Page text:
This exercise not only involved using a worm’s eye view but it also involved using circles. I asked the classes to draw the smallest circle they could and to then draw a circle around that circle and to keep drawing subsequent circles until there was no more space on their paper to do so. Of course the smallest circle anybody can draw is a dot. Dots work very well when painting a crowd scene, as the one in the background of this stadium. The large circle ball shape in the foreground can be drawn freehand but of course the easiest way to draw a perfect circle is to use a template etc. I drew my circle freehand for this painting.  

The amount of detail in this painting means that it does take some time to complete. In the background – there are lots of lines visible in the roof of the stadium, lights, people and colour. When using dot or stipple think about using either complimentary (colours that make each other look bright next to each other) or analogous (colours that look almost similar next to each other) colours. I used a combination of both. The players form a nice composition, and leaving the paper “white” makes the reds and blues of the other parts of their kit look nice and bright in colour.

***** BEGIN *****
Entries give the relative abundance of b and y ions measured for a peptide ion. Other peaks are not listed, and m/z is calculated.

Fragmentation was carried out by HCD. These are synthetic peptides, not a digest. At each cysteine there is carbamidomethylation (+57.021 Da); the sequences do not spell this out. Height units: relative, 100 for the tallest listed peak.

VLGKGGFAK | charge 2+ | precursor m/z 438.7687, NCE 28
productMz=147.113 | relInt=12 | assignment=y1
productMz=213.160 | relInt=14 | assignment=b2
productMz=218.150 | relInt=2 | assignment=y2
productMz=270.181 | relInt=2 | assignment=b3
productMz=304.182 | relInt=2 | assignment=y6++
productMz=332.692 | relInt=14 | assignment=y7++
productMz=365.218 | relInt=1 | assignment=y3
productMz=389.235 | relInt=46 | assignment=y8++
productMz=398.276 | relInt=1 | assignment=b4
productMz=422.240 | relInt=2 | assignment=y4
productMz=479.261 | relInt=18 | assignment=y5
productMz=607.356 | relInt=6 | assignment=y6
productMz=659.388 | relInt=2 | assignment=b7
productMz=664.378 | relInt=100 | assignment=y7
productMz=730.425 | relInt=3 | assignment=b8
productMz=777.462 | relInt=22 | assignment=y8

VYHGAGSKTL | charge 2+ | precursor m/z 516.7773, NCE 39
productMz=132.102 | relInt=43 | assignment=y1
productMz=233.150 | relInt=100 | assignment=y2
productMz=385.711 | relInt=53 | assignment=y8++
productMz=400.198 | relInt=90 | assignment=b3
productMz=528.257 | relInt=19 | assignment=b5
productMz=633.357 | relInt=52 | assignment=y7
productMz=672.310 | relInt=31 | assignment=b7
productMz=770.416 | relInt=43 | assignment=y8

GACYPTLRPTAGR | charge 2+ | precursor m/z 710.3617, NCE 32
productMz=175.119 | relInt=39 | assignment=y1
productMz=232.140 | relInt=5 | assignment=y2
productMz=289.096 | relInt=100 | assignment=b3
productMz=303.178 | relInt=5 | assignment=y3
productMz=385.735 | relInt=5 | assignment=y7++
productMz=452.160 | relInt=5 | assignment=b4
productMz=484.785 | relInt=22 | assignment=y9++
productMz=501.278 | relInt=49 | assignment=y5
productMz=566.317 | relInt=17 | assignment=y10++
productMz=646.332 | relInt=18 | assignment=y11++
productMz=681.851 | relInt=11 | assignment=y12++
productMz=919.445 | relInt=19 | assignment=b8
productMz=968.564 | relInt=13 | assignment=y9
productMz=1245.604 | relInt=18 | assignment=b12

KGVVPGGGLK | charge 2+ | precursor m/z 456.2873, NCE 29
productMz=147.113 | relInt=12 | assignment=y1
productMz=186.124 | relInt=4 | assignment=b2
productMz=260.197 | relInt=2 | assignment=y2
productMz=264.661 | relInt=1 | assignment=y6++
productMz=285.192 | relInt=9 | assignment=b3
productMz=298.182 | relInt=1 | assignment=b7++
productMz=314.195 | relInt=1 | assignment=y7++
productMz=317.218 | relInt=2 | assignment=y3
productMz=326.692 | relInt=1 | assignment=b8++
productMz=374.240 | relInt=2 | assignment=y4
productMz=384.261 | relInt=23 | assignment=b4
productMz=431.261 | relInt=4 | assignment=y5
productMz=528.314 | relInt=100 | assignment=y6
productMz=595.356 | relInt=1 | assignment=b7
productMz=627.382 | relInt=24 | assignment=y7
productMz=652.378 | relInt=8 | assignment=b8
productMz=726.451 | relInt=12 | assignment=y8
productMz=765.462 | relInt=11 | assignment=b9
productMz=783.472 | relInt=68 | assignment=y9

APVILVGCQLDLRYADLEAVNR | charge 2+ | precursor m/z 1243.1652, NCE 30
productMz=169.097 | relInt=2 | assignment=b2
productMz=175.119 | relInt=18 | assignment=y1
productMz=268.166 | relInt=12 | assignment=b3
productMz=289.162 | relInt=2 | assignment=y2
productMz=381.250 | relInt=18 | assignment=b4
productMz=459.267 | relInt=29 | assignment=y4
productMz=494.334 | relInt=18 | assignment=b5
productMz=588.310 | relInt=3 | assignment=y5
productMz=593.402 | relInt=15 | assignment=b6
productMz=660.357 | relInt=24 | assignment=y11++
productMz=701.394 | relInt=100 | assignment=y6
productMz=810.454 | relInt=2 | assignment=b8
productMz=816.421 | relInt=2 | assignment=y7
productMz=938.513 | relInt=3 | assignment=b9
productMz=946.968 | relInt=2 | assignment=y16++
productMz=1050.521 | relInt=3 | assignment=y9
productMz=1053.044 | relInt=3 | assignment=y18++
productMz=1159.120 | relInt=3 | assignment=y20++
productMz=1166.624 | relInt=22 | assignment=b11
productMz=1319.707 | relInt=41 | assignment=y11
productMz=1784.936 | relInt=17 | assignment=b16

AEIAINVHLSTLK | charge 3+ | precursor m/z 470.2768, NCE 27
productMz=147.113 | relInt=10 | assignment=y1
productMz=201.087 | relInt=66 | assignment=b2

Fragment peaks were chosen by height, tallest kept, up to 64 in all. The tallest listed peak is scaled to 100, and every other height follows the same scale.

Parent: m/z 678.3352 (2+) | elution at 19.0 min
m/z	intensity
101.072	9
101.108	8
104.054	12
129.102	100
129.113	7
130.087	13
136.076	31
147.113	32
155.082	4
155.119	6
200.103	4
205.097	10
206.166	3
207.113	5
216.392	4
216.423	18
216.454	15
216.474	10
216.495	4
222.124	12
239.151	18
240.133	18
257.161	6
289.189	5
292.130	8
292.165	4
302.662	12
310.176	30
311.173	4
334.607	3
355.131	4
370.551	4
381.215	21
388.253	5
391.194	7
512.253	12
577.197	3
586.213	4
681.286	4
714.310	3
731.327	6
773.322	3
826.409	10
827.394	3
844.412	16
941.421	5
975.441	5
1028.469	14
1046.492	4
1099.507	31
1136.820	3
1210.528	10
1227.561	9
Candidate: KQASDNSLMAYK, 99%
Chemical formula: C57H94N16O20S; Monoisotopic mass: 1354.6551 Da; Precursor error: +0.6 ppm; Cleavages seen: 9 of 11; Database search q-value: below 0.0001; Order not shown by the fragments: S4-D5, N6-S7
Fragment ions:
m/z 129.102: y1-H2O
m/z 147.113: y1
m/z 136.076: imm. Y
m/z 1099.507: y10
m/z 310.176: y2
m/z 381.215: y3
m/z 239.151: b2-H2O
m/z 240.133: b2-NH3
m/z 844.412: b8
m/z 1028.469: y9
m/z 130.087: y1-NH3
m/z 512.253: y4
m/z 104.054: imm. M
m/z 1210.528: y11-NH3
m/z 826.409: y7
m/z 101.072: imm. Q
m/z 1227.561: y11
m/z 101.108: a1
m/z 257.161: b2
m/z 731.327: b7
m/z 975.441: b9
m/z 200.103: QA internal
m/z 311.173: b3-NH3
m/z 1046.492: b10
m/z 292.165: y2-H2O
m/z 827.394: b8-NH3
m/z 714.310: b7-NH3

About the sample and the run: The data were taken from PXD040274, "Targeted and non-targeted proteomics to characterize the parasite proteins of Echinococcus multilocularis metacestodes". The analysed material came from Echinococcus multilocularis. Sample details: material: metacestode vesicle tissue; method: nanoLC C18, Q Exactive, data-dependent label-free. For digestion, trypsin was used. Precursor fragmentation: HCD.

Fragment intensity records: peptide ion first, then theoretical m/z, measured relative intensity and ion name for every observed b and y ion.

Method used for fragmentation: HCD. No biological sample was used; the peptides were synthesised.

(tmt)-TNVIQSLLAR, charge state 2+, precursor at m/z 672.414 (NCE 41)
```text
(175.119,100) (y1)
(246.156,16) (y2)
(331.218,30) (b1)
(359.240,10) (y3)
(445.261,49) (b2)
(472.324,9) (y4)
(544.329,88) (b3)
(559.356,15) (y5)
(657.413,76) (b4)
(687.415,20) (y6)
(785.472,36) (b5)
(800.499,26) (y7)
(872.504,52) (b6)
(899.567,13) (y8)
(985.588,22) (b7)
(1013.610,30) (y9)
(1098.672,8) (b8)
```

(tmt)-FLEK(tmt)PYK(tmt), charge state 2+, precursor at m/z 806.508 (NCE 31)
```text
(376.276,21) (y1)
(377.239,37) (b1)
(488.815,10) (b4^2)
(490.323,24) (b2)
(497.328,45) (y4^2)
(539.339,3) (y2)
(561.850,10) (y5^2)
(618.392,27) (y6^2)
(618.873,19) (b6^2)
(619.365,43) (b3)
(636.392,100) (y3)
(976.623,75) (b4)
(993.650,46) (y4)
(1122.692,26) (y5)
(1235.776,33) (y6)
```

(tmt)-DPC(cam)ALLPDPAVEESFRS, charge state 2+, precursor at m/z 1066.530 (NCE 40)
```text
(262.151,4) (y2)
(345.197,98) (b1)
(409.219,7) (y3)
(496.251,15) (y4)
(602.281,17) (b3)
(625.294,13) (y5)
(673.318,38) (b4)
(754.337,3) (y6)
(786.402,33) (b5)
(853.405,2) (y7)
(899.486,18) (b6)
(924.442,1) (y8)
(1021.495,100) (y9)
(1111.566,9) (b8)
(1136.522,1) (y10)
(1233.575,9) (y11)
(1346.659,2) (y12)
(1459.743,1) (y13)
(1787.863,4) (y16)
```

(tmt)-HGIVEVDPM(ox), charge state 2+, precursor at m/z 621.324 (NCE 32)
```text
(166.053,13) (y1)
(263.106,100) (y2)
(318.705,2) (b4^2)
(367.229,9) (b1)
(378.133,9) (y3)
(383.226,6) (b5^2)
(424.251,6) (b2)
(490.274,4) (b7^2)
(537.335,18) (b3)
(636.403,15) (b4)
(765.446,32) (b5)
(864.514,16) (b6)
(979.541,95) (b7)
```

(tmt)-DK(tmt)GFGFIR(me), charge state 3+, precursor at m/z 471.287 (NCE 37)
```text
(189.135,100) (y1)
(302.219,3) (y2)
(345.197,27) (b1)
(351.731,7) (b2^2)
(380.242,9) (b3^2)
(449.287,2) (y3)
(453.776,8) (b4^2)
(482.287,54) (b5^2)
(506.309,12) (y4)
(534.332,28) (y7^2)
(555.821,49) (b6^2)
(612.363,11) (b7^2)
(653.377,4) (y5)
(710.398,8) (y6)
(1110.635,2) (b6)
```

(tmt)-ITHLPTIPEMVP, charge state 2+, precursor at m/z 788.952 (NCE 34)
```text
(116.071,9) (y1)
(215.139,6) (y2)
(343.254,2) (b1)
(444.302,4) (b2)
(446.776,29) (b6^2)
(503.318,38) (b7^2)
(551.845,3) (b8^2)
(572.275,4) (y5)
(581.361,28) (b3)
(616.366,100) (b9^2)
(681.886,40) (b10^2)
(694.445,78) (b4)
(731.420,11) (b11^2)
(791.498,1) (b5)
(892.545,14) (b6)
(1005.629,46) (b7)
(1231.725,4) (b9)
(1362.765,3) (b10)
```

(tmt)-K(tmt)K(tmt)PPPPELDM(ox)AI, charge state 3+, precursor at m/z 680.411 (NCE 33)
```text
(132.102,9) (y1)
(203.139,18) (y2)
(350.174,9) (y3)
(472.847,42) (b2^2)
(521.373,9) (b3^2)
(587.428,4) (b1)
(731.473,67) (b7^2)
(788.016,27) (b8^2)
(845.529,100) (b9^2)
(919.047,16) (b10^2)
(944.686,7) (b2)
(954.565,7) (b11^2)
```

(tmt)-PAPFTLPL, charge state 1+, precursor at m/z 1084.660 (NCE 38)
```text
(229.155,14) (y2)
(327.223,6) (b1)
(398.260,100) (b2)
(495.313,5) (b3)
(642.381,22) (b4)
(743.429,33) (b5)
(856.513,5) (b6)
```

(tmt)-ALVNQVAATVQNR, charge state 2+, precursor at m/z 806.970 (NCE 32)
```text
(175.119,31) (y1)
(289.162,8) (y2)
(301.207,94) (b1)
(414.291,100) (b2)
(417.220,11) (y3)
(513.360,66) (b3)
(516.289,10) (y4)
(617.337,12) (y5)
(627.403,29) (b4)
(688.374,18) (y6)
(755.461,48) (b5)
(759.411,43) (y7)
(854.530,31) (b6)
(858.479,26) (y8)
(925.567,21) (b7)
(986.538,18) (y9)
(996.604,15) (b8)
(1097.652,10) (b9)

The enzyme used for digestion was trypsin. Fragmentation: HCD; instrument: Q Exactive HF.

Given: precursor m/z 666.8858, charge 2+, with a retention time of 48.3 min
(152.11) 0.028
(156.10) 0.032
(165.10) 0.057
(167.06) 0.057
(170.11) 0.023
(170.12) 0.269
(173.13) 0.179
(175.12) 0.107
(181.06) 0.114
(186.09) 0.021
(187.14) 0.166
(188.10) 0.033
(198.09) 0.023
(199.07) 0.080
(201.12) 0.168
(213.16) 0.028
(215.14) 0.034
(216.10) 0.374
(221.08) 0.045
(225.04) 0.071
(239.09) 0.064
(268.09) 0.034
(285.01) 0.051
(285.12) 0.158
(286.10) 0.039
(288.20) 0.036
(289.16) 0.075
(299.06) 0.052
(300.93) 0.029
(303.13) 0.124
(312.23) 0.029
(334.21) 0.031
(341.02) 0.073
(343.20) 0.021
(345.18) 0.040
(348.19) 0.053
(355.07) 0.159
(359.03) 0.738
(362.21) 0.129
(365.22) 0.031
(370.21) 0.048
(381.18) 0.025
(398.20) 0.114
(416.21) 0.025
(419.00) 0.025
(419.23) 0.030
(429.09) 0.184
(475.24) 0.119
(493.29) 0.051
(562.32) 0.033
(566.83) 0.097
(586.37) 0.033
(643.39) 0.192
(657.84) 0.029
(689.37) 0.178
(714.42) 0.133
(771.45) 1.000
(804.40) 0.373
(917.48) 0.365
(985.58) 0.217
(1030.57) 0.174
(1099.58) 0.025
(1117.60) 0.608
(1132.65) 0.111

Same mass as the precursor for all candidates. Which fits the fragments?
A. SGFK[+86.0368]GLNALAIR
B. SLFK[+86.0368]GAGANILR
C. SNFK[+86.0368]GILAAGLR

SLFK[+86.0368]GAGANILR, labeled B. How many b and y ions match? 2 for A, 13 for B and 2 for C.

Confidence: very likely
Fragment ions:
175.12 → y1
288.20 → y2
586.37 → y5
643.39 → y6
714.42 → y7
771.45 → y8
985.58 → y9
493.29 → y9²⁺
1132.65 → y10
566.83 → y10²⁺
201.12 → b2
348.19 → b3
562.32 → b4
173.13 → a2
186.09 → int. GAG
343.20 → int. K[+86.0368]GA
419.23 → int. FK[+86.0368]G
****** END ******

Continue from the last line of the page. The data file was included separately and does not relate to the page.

The net in the foreground, I drew this in but ignored it when I was painting: do not try and “paint around it”. I painted it in last as I was using mixed media, including graphite, watercolours, acrylic and pen. Grass is always a challenge as you just do not want a green mass on your paper. I put an initial wash of green – I always mix my own green colours – and overlaid that with a stronger wash of green. I let that soak slightly into the paper and then used a dry fan brush, upward brush stroke to suggest grass. The longer you make the brushstroke, the longer the grass. 

I painted in the white lining on the grass with acrylic, when the rest of the painting was 100% dry.